On 25 January 2011 thousands of Egyptians gathered in Tahrir Square to demand dignity, social change, freedom, and democracy.
Four years on, after what seemed like a successful uprising, many believe that Egypt is worse than ever.
What happens when peaceful protest becomes illegal?
In 2013, Egypt’s interim government established an anti-protest law preventing people protesting without prior authorisation. This crackdown on dissent has so far led to the arrest of up to 41,000 political protesters.
In January 2014, 18-year-old Mahmoud Mohamed Ahmed Hussein was arrested for wearing a t-shirt with the words “Nation without Torture Campaign” printed on it. Following his arrest, Hussein was tortured with electric shocks to his back, hands and testicles, and forced to confess to terrorism-related activities. He remains in jail without charge or trial.
The Muslim Brotherhood and the Al Jazeera Three
Australian Al Jazeera journalist Peter Greste spent 400 days in a Cairo prison amid false allegations of aiding the Muslim Brotherhood, a religious and political group declared a terrorist organisation by Egypt. Although Greste is now free, he was recently re-tried in absentia and found guilty, alongside his colleagues Egyptian Baher Mohamed and Canadian Mohamed Fahmy. The trio have been sentenced to between three and three and a half years in prison. Their only crime – reporting the news.
The trio have been sentenced to between three and three and a half years in prison. Their only crime – reporting the news.
The AJ3 staff and their lawyers state there was no evidence against them and their sentences are an attack on freedom of the press in Egypt. This unjust verdict sends out the dangerous message that reporting the news and telling the truth in Egypt is not legal and will land you in jail.
When the AJ3 were jailed in 2013, the #FreeAJstaff campaign went viral around the world. However, when Greste was released and deported back to Australia and Mohamed and Fahmy were released on bail, human rights abuses in Egypt began to garner less attention from the international community. Now the AJ3 are back in the spotlight, so are human rights abuses in Egypt. Only now, more international pressure must be placed on the Egyptian Government to uphold the basic human rights of its citizens and ensure freedom of the press.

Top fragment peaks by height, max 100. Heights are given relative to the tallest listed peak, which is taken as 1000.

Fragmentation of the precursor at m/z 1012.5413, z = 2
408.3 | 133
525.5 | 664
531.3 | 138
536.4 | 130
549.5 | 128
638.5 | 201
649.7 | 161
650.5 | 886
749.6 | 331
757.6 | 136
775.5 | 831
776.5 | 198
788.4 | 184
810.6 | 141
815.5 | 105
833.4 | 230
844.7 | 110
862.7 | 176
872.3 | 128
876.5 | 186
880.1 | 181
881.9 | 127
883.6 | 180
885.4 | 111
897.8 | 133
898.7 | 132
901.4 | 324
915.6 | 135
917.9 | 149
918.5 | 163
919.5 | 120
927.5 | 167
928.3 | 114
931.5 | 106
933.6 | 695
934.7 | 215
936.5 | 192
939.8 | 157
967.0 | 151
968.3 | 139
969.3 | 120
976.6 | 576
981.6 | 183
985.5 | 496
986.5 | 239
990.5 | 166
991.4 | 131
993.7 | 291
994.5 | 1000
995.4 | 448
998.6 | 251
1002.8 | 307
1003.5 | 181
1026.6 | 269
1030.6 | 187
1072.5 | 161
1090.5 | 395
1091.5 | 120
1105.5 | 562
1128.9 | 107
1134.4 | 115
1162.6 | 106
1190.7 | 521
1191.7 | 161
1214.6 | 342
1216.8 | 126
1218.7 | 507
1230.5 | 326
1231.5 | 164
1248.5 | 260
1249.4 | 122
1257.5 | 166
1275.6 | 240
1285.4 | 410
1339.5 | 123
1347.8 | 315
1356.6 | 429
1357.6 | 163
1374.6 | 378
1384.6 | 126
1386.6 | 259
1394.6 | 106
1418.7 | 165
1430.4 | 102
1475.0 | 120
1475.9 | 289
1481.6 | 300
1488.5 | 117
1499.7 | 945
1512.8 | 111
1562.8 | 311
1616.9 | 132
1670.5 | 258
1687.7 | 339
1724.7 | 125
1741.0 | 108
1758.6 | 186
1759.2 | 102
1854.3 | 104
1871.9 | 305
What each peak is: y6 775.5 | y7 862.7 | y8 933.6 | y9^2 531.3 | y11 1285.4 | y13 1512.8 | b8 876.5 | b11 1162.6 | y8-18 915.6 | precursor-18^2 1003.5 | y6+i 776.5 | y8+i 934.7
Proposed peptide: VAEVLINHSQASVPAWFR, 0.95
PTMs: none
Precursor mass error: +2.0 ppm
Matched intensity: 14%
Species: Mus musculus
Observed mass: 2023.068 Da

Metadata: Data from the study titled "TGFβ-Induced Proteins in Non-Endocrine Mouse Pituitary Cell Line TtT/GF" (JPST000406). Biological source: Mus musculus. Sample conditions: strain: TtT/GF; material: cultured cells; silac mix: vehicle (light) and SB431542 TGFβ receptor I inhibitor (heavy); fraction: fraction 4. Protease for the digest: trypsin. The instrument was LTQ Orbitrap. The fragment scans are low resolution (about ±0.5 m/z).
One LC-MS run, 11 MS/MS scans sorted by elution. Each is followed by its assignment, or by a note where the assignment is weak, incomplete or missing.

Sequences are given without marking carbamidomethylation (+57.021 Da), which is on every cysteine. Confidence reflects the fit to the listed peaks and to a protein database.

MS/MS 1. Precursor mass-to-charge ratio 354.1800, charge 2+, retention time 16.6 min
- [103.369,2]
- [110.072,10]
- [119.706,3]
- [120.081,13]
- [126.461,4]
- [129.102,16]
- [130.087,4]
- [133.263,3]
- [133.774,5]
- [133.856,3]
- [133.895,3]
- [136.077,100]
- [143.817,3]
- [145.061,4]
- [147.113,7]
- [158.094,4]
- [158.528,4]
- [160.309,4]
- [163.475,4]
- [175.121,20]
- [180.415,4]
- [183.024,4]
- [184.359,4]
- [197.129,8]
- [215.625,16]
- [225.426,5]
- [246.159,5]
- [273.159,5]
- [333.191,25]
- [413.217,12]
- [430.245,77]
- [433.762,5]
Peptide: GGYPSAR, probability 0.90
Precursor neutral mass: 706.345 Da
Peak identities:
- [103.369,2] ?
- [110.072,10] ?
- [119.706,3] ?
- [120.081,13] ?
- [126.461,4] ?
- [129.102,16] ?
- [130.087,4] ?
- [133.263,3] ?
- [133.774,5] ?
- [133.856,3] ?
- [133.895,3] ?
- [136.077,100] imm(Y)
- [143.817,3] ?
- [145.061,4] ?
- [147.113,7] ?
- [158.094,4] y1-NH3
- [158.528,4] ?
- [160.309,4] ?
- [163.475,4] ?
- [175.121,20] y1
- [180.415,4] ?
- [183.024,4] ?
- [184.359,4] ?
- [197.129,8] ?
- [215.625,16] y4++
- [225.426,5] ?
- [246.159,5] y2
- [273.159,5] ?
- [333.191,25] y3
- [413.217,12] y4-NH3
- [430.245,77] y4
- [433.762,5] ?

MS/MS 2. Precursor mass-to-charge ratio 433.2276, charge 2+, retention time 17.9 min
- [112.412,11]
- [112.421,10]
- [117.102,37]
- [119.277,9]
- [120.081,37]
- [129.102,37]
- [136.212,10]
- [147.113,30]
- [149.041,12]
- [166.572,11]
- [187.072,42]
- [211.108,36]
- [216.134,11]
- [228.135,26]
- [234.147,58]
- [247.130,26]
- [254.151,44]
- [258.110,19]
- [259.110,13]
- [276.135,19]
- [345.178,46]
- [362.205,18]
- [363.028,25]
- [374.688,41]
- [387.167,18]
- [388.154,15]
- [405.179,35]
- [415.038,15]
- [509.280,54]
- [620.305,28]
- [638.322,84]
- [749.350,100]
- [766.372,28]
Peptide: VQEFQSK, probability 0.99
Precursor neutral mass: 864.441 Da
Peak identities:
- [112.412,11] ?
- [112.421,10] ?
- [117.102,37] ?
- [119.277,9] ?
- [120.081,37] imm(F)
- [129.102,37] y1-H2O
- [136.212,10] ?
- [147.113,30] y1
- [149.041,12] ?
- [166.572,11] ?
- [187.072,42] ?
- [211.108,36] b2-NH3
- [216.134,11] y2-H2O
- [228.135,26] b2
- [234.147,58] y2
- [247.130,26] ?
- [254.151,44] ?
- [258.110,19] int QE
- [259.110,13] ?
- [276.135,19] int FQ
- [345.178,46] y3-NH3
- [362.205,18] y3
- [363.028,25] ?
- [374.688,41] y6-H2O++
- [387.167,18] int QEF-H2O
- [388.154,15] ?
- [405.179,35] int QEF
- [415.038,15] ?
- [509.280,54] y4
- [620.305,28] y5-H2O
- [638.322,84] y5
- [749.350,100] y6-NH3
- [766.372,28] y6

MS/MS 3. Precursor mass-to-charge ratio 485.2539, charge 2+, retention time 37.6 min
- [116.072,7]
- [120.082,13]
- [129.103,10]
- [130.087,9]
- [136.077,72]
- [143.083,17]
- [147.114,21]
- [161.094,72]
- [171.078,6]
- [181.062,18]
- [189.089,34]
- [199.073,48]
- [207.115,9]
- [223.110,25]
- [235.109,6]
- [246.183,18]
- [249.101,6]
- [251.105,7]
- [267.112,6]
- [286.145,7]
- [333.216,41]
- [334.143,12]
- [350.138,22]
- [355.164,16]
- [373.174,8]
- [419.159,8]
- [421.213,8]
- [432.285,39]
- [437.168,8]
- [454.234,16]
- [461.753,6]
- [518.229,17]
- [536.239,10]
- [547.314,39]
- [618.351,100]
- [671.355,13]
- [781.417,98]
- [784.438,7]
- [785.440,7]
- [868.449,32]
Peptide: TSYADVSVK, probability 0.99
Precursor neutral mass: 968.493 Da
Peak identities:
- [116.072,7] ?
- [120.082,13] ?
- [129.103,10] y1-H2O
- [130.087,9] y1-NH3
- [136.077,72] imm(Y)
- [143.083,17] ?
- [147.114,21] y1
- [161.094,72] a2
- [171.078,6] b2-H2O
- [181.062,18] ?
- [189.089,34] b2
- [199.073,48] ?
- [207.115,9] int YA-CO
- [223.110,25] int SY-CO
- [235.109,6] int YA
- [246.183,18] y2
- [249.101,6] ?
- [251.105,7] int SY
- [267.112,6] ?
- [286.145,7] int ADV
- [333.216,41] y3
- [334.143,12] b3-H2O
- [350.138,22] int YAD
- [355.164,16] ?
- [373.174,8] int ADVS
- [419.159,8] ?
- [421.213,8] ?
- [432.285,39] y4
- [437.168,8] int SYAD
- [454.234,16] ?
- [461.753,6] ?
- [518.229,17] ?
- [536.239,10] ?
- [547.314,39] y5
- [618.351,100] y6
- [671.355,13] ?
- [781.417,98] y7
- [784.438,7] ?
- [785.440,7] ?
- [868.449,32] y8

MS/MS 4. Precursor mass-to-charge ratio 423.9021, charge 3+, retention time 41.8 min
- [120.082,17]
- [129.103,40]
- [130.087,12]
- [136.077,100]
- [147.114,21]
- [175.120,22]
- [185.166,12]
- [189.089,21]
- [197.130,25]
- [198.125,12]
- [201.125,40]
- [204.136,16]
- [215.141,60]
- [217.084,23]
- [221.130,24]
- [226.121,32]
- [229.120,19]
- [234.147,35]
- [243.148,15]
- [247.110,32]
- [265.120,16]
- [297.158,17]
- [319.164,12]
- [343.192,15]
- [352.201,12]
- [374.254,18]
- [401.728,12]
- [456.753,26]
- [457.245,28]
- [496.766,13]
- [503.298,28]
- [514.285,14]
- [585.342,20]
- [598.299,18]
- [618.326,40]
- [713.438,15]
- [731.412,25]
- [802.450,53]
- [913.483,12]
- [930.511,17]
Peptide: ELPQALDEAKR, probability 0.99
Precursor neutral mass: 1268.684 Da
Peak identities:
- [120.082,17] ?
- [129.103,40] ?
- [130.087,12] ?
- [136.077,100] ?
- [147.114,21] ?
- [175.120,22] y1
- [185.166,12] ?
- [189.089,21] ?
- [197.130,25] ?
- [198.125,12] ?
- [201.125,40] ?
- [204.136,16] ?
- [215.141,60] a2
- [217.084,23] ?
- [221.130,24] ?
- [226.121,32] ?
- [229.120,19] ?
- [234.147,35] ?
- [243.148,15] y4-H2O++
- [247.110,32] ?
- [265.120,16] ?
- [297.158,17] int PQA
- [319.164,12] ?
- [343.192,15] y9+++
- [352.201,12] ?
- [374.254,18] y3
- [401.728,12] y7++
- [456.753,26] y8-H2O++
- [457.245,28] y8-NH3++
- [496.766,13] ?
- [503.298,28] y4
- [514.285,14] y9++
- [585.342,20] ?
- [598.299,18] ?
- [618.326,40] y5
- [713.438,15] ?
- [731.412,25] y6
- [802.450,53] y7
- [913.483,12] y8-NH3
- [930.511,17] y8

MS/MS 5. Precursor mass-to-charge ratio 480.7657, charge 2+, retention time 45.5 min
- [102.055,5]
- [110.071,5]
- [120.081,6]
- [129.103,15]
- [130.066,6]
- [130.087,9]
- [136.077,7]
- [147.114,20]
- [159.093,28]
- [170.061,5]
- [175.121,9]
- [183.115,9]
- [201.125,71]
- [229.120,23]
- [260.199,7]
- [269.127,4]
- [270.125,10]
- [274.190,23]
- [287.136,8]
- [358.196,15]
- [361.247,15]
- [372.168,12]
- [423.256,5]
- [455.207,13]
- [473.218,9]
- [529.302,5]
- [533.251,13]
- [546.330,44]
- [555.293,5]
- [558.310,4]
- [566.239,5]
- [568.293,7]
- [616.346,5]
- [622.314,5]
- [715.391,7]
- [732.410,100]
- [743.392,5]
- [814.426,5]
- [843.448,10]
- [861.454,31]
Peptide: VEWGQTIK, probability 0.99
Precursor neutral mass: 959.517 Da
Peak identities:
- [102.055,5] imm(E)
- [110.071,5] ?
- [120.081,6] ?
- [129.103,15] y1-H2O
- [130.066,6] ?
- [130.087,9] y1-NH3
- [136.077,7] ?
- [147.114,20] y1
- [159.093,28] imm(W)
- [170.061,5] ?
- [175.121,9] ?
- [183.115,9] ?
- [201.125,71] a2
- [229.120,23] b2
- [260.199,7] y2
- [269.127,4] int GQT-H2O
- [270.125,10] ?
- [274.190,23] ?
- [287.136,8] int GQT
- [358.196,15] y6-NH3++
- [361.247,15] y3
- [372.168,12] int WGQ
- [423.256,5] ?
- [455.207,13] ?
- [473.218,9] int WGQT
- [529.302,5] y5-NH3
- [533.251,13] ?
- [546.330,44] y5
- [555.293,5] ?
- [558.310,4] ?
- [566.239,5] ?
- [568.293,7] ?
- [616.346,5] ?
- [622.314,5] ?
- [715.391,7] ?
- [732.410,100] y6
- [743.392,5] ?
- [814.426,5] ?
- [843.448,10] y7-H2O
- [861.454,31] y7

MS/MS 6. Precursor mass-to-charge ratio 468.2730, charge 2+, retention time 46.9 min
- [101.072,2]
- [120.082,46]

Egypt, terrorism, and the media
Two weeks ago President Abdel Fattah el-Sisi signed a controversial anti-terrorism bill that will have far-reaching implications for journalists and the media in Egypt. The bill has been established to stop all media channels from contradicting the government’s version of any ‘terrorist’ attack. Exorbitant fines, starting at $25,000, can be imposed on anyone who strays from official statements in their reporting.
Exorbitant fines, starting at $25,000, can be imposed on anyone who strays from official statements in their reporting.
The legislation offers additional protection concerning the legal ramifications for military and police officers who have used force on citizens. The laws vastly expand Sisi’s power and effectively ban the rights to freedom of expression. There is currently no evidence that the Muslim Brotherhood in Egypt has targeted civilians using deadly or serious violence, these are empty allegations. The ‘terrorist’ label has ensured no peaceful Brotherhood activities can take place and is adversely affecting the health, education and safety of Brotherhood members.
What needs to happen?
The first step to fixing the situation in Egypt would be to create an appropriate balance of powers by ensuring a fair and just legal system, independent from the military. With over 41,000 Egyptian ‘dissenters’ detained and sentenced over the last two years, the integrity of judges and public prosecutors has now been thrown into question.
Unfortunately, we can expect more devastating violence from both sides if the government continues to silence the people of Egypt. Sisi should remove the anti-protest laws and allow for freedom of expression, peaceful assembly and association throughout Egypt. The international attention shown throughout the #FreeAJstaff campaign should continue to mount pressure on the Egyptian authorities until the widespread attack on civil liberties in Egypt has ceased.
How do you think Egyptian’s can best voice their opinion without harming their safety and future in the country? Share your thoughts and support for those who have been rendered voiceless in the comments section below.
Feature written by Jessica Rose Heron, an Amnesty International Australia Intern.